2. Based on the odd way in which the Messiah’s Name is written in some of the early Greek manuscripts, OSE1 comes to the conclusion that the Name of the One who was born in this world some 2000 years ago, is YAHUW. The compilers go as far as saying that “most Ahlenic (that is: Greek) manuscripts did correctly retain the Saviour’s transliterated name, YAHUW …” Fact is, this word, YAHUW, as Messiah’s “name”, will not be found in one single Greek manuscript that is publicly available today. Contrary to the claims of OSE1, the shorter forms like IHY, IY or IU that are found in early Greek manuscripts, are abbreviated and contracted forms of the Greek word “Iêsous” and NOT shorter forms that were derived from, or pointing towards, the word “YAHUW”. Scholars are well aware of these abbreviated forms or “nomina sacra” – they were used to “conceal” the Name of the Messiah (which the Greek minded church fathers believed to be “Iêsous”), much the same way the Jews had concealed the Name of the Almighty – since before the birth of Messiah. The practice was to use the first two Greek letters, or the first and the last letter, of the word “Iêsous”, or even three letters of this word or any title used for Y’shua (like “kurios” or “christos”) and then to mark this shorter form with a horizontal line above the word, eg.  ΚΣ (first and last Greek letters of “kurios”), ΧΣ (first and last Greek letters of the word “Christos”), ΙΣ (first and last Greek letters of the word “Iêsous”), ΙΥ (first and last Greek letters of the genitive form of the word “Iêsous”), ΙΗ (first and second Greek letters of the word “Iêsous”) or ΙΗΥ (first, second and last Greek letters of the genitive form of Iêsous). To say that these forms prove that the Messiah’s Name is YAHUW is absolutely without any proper ground and cannot truly be taken seriously.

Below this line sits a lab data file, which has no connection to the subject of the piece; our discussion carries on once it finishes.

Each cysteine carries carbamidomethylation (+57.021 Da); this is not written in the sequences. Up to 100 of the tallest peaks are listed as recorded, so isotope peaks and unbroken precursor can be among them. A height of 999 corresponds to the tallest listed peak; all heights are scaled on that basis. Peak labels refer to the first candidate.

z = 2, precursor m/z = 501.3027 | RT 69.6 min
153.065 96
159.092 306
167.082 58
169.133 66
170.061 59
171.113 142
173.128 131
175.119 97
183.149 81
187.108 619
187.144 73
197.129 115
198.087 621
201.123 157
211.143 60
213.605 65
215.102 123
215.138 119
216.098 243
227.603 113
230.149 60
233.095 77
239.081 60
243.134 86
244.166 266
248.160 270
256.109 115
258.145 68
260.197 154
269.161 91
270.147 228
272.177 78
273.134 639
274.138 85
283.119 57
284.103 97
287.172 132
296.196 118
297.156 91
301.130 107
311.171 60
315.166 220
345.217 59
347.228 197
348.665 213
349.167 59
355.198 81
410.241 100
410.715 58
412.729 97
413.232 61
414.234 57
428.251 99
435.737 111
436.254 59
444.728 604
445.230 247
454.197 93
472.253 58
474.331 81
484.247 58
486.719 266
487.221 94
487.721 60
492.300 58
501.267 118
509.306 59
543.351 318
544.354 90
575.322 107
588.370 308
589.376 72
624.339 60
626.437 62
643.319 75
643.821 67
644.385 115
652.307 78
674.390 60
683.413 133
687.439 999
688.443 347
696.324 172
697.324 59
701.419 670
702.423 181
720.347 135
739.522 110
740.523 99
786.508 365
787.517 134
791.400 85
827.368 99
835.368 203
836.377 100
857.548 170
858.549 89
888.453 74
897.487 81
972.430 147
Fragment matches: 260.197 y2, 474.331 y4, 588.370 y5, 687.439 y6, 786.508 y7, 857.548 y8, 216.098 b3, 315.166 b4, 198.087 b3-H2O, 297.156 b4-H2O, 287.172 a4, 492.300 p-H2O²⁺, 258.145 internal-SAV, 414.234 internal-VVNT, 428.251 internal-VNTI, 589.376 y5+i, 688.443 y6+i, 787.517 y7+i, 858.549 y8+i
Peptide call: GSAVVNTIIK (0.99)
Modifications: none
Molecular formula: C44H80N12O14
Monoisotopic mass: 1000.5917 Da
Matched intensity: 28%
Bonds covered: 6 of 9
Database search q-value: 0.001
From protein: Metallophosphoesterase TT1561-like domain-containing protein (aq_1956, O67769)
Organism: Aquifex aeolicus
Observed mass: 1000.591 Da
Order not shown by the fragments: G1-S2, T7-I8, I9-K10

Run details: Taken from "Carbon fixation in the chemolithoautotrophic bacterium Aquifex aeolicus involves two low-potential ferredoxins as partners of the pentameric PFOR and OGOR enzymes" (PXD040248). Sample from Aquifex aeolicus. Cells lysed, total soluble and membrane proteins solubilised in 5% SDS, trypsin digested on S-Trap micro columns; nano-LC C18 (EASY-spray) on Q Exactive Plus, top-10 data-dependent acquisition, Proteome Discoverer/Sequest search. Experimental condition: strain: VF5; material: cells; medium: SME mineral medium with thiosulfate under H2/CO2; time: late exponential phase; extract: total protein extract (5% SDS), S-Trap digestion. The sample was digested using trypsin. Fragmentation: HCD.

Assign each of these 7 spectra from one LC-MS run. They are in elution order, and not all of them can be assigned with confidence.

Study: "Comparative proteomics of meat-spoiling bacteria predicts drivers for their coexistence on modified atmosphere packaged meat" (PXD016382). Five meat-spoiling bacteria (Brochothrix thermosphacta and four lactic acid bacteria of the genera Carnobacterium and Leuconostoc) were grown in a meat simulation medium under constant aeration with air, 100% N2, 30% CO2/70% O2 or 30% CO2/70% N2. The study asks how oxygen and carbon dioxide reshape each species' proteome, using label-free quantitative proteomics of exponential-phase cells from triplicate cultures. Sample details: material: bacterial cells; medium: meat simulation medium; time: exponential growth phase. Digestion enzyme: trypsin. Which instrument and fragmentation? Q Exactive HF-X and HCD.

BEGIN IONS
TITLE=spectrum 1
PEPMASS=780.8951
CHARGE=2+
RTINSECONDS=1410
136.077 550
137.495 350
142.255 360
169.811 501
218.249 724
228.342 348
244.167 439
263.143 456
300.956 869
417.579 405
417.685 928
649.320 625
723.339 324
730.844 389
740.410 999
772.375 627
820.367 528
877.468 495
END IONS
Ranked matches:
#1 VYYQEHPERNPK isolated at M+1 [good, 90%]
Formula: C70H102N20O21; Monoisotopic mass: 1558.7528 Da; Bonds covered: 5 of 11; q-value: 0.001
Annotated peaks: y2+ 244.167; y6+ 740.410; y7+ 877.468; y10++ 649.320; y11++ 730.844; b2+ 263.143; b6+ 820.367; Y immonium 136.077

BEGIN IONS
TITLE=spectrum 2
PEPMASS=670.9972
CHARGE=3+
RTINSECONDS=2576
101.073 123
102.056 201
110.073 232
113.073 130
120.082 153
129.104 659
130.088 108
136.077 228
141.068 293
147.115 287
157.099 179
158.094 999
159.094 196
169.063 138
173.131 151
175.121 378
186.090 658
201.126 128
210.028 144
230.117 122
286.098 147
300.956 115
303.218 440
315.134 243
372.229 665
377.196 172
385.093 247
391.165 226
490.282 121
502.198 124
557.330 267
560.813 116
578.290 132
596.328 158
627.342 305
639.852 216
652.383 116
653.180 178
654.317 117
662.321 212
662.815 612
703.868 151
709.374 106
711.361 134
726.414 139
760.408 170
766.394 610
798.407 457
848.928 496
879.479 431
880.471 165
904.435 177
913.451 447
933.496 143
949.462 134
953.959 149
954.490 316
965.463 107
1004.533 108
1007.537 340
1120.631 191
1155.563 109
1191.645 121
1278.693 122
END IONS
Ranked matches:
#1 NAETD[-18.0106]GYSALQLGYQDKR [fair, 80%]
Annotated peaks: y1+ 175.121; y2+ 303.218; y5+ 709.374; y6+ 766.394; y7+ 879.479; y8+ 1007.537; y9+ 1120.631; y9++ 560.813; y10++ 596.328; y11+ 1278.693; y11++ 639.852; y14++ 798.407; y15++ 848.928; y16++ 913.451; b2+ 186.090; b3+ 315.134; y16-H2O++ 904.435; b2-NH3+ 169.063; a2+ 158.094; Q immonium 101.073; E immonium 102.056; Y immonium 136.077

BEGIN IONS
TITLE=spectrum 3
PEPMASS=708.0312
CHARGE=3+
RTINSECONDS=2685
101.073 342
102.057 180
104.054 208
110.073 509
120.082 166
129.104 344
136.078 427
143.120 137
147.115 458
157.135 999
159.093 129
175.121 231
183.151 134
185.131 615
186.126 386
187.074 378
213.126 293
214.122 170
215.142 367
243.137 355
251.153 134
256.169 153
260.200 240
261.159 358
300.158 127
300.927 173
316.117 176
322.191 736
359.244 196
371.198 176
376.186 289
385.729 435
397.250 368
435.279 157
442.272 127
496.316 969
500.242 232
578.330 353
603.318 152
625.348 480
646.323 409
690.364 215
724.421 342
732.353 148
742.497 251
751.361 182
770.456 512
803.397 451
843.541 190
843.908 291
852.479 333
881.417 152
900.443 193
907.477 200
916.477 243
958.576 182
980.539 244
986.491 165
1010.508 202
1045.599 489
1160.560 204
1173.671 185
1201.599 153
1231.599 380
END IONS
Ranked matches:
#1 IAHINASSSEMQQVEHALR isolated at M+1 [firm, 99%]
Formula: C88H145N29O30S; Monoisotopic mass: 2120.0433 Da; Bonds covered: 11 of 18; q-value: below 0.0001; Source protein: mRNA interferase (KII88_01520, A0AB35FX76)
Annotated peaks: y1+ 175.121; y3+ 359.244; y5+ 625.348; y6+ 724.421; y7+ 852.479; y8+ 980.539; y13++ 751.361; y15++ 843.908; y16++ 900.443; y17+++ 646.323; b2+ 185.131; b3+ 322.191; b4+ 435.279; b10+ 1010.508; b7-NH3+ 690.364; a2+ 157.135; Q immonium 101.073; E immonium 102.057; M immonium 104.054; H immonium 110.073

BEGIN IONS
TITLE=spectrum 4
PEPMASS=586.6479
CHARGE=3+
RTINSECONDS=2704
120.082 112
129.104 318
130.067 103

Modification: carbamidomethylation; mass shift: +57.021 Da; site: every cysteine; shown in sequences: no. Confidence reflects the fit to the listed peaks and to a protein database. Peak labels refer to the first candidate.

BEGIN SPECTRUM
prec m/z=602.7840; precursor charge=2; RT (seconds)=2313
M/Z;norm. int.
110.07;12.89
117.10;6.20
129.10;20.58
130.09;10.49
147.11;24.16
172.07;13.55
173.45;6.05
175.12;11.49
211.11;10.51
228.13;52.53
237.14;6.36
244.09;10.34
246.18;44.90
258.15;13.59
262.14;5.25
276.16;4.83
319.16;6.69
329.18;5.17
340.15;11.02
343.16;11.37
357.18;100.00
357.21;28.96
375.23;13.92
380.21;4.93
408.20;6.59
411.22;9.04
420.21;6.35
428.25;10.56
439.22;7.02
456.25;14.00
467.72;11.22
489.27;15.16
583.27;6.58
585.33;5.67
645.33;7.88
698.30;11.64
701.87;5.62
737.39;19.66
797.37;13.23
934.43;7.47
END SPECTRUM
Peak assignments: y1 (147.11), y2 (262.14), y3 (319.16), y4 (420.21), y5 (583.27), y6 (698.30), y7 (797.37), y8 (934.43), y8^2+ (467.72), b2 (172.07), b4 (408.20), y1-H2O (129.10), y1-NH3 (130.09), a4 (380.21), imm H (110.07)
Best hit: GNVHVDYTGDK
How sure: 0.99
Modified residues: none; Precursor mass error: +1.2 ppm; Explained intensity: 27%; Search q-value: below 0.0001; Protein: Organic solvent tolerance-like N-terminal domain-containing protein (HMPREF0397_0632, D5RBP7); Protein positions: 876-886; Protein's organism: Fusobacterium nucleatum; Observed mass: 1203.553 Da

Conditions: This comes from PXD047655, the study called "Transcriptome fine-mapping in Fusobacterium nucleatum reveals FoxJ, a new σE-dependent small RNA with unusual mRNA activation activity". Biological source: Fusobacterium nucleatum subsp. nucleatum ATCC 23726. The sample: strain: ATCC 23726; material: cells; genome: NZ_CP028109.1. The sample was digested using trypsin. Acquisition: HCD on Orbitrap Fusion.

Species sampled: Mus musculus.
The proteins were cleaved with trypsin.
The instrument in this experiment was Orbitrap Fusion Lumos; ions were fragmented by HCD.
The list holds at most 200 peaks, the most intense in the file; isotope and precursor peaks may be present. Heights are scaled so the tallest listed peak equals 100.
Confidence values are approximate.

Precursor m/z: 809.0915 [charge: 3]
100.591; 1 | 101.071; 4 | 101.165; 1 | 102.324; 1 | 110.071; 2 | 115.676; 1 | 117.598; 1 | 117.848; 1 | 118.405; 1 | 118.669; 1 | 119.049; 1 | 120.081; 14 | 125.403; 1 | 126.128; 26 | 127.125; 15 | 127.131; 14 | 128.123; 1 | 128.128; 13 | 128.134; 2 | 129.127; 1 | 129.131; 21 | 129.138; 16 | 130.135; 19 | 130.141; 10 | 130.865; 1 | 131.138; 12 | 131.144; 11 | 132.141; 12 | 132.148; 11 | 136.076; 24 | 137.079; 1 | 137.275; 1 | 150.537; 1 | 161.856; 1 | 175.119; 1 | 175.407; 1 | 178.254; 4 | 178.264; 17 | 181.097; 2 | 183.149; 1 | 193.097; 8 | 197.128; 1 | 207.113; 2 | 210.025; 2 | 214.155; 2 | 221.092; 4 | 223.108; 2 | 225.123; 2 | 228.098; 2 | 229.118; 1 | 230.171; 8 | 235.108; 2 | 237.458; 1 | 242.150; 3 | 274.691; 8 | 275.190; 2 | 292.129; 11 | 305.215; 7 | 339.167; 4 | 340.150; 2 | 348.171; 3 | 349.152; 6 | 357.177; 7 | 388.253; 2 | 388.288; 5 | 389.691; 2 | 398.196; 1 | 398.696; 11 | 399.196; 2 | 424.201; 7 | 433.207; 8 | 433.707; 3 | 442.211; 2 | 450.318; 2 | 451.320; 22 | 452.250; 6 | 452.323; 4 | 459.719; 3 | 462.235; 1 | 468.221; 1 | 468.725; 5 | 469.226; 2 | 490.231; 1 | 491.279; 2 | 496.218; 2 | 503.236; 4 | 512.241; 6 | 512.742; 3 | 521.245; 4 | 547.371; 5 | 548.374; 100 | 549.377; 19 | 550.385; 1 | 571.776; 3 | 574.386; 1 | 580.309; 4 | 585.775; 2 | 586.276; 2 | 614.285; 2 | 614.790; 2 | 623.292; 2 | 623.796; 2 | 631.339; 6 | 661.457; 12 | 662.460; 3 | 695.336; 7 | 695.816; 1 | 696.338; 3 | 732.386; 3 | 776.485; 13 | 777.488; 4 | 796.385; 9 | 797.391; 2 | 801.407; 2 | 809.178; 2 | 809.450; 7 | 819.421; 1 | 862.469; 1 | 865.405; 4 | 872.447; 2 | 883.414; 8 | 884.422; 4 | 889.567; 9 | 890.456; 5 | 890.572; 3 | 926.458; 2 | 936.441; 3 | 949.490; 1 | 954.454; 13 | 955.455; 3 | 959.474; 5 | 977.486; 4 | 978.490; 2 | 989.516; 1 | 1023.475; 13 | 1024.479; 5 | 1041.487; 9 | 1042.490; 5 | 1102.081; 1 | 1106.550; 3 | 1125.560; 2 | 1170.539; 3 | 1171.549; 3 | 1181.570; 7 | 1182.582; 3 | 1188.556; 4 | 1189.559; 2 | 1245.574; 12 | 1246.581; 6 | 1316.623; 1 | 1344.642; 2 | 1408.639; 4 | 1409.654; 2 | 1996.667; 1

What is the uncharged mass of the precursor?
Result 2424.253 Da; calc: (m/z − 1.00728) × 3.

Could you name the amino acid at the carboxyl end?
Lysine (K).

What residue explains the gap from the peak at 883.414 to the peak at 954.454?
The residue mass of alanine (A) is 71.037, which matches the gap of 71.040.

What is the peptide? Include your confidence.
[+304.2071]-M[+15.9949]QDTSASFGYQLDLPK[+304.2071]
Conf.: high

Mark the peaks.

3. While it must be recognized that there is a degree of uncertainty with regards to the proper pronunciation of YHWH, the Name of the Almighty, and that the form “Yahuwah” cannot be ruled out altogether, the compilers of OSE1 have come to the outright conclusion that “Yahuwah” is the only valid pronunciation and “irrefutably His restored Original Name”. The reasons given, however, are very far from conclusive. Firstly, they argue that 100 prophets’ names carry “Yahuw”. What they do not mention, however, is that some of these same prophets, like YermeYahu, are at times also called with the same name, ending in “Yah” and NOT “Yahu” or “Yahuw” (thus the alternative form: YermeYah, eg. 1 Chron 12:10; Ezra 1:1; Neh 12:1; Jer 28:5).

  4. Still on the same subject of the pronunciation of the Father’s Name, they take the argument from the features of the word “HalleluYah” and state that this word carries all the “letters-sounds of YAHUWAH”. They fail to mention that the first part of the word (“Hallelu-”) has the singular meaning of “praise” or “bring praises to” and is NOT intended to say anything about the Name of the Almighty. It is only the second part of the word (“Yah”) that refers to the Name of the Almighty and this shorter form of his Name allows for both forms “Yahuwah” or “Yahweh” or, for that matter, any other form starting with the letters “Yah-”.

  5. Another argument that they use is that “Yahuwah” corresponds with the tribe of Yisrael they refer to as “Yahuwdah” and if you “pull out the d (from Yahuwdah) you get Yahuwah, not Yahweh.” An argument like this is almost too far-fetched to take seriously – not mentioning the fact that the tribe’s name is Yehudah, not Yahuwdah – as can be seen quite clearly when looking closely at the Hebrew text of Gen 29:35 where this son of Ya’acov received his name.